I had this image of 'micromouse' competitions being very similar to humans trying to figure their way around a big maze. But, when I started to dig into it, I began to realize how far my perceptions were from the real world.
First, I naively thought that the robot mice would be down inside the maze and would only be able to see the walls immediately surrounding them. But, when I started to review the specifications for the maximum mouse size versus the dimension of the corridors (cells) in the maze I was surprised to find that the mouse could be larger than the channel it had to fit in... How is this possible?
My mental image of the competition was flawed. The base of the mouse has to fit within the maze channel - but portions of the mouse can rise above the walls and extend out for quite a ways. In fact, one of the most common approaches to sensing the walls is for the mouse to have a sensor array that tracks the top sides of the walls. Many of the mice operate as if they are looking down on the local part of the maze rather than being down inside it.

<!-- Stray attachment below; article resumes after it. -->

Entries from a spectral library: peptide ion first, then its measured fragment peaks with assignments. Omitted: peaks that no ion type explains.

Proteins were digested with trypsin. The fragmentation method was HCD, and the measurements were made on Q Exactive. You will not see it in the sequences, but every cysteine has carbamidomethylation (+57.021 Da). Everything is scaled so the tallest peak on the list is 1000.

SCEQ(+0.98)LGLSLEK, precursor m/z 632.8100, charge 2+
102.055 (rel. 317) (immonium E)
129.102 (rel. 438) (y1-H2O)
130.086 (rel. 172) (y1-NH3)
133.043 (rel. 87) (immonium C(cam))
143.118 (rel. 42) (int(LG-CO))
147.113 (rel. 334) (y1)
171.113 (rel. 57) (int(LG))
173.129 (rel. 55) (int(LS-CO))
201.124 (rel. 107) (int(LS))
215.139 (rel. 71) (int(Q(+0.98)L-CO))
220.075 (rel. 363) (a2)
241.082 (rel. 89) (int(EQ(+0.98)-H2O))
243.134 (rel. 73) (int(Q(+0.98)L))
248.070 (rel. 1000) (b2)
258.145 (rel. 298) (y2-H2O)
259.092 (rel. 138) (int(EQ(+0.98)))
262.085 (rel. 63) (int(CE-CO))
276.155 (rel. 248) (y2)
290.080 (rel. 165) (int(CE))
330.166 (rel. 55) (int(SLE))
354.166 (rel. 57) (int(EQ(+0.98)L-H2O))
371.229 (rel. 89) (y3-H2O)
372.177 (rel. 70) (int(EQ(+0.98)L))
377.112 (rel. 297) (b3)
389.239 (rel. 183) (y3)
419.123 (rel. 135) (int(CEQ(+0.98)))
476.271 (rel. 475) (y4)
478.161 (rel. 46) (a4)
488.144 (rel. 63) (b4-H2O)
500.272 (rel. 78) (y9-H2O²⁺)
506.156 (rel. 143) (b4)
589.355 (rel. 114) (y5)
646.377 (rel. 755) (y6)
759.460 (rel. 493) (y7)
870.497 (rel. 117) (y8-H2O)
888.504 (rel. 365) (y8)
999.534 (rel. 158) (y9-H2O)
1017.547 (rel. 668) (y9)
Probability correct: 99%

My second misconception was based on the old "Mr. Wizard" television program. In one of the episodes, Mr. Wizard taught me, and probably a hundred thousand other kids tuned in at the same time, that the easiest way to solve mazes is to put one hand on a wall and then follow it around until you come to the exit.
That approach works well for most mazes - assuming that they aren't specifically designed to defeat it. But at some point in the evolution of micromice a competition was held and the hands down winner was a simple wall following design that didn't even include a computer. At that point the rules were changed to make sure that the maze goal would be dead center in the maze instead of located along one of the edges. And steps were taken to make sure that just following a wall wouldn't lead you to the goal.
It will be interesting to see how many other misconceptions I have, and how many doors to the future are opened by correcting them.